Geoff Norman, PhD
Geoff Norman, PhD, is professor of clinical epidemiology and biostatistics, McMaster University. He received a BSc in physics from the University of Manitoba in 1965 and a PhD in nuclear physics from McMaster University in 1971, and subsequently a MA in educational psychology from Michigan State University in 1977. He is the author of 10 books in education, measurement and statistics, and over 200 journal articles.
Dr. Norman’s primary research is in the area of expert diagnostic reasoning—how clinicians arrive at a diagnosis. His research has revealed that experts use two kinds of knowledge to do diagnosis—the formal analytical knowledge of signs and symptoms and physiologic mechanisms, and experiential knowledge based on the hundreds or thousands of patients they have encountered.
His research has revealed that experts use two kinds of knowledge to do diagnosis—the formal analytical knowledge of signs and symptoms and physiologic mechanisms, and experiential knowledge based on the hundreds or thousands of patients they have encountered.
Following from this research is an interest in various aspects of how medical students learn. He has contributed to the theoretical foundation of problem-based learning. He is currently exploring the use of high fidelity simulation in clinical learning. He has also been involved in student assessment, and has developed and validated a number in innovative assessment methods, and has made substantial contributions to assessment methodology.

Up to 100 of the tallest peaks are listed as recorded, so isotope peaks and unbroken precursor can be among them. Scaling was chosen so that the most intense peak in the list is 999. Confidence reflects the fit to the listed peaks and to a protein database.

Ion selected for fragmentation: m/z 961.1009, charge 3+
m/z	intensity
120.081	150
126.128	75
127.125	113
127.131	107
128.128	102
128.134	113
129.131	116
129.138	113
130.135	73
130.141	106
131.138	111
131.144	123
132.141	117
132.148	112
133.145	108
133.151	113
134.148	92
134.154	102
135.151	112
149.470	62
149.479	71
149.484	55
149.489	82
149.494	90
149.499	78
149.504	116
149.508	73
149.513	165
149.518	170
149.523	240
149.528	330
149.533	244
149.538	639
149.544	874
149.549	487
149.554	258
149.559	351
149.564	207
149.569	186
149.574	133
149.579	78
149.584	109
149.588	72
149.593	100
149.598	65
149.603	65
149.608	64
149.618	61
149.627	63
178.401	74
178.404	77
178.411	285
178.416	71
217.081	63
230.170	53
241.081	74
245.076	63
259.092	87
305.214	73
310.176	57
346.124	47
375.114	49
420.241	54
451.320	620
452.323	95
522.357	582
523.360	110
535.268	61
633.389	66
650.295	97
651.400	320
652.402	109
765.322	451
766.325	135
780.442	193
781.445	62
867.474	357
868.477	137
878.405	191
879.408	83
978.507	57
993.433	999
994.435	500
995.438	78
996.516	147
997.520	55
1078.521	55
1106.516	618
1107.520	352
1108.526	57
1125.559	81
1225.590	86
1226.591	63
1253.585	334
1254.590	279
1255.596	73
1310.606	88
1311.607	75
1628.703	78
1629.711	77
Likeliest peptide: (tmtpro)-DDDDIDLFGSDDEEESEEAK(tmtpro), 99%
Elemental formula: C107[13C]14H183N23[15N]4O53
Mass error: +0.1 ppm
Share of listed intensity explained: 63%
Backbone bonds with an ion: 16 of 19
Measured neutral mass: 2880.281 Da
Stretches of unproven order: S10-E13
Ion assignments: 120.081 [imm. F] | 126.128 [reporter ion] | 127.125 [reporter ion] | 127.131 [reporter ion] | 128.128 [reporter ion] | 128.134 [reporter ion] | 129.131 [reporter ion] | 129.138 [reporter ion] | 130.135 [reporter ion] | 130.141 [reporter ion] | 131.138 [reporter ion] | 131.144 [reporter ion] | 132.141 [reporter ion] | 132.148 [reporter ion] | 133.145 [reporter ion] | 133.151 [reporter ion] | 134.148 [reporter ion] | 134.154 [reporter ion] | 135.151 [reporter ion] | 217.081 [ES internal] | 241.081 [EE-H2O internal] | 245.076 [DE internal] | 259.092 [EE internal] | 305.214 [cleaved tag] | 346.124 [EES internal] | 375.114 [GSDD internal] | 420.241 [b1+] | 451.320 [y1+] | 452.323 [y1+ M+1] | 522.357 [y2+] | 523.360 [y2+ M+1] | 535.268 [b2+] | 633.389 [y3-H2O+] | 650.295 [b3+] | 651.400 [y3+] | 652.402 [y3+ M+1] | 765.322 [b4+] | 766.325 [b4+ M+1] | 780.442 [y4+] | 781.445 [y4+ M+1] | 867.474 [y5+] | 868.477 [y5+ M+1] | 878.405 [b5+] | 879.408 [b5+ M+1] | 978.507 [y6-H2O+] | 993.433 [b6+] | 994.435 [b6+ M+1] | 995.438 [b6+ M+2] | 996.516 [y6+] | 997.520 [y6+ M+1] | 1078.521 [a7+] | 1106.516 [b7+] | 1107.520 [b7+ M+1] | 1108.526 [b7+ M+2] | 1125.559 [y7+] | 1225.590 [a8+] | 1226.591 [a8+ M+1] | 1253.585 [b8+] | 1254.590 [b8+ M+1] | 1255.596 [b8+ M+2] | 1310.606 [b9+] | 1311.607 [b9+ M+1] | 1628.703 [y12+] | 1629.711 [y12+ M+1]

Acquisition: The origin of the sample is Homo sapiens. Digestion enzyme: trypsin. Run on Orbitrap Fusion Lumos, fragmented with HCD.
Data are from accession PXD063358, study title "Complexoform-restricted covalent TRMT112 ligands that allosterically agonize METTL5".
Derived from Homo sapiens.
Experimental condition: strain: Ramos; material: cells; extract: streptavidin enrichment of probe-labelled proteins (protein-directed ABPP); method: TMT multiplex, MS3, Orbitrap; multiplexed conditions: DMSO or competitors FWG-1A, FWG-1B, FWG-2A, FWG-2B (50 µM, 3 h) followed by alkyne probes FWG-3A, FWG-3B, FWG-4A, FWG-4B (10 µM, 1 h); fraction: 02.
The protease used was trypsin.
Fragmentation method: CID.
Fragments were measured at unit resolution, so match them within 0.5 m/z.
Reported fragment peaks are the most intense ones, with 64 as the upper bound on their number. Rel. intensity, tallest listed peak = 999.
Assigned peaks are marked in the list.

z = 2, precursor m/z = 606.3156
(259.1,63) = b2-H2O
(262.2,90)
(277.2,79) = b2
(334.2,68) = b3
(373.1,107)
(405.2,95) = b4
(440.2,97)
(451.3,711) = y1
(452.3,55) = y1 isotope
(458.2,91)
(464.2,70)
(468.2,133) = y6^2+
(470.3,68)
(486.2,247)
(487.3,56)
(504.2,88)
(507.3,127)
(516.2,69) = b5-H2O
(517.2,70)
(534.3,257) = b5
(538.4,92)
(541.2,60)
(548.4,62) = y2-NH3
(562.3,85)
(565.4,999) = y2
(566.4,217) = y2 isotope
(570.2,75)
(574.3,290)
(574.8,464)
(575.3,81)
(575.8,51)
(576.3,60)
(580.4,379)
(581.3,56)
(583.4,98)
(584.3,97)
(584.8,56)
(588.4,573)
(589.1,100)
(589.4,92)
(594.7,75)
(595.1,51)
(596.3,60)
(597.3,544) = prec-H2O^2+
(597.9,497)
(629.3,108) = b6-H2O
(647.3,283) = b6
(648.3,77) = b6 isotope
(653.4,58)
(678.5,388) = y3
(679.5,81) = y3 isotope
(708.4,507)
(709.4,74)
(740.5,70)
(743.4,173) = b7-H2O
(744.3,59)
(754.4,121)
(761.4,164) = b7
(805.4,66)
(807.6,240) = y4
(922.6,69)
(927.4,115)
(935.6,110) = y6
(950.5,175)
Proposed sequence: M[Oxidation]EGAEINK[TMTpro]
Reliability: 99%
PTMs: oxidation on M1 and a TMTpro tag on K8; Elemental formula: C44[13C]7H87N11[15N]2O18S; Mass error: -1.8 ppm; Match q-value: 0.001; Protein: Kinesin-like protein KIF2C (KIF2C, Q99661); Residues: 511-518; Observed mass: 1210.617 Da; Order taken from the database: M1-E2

He has won numerous awards, including the Hubbard Award from the National Board of Medical Examiners in 1989, the Award of Excellence of the Canadian Association for Medical Education in 1997, the Distinguished Scholar Award of the American Educational Research Association, Division I, in 2000, and the Award for Outstanding Achievement of the Medical Council of Canada in 2001. He presently holds a Canada Research Chair. He was elected a Fellow of the Royal Society of Canada in 2007.
Continuing Medical Education
The University of Pittsburgh School of Medicine is accredited by the ACCME to provide continuing medical education for physicians.
The University of Pittsburgh School of Medicine designates this educational activity for a maximum of 1.0 AMA PRA Category 1 Credits™. Physicians should only claim credit commensurate with the extent of their participation in the activity.
Other health care professionals are awarded 0.10 continuing education units (CEUs) which are equal to 1.0 contact hours.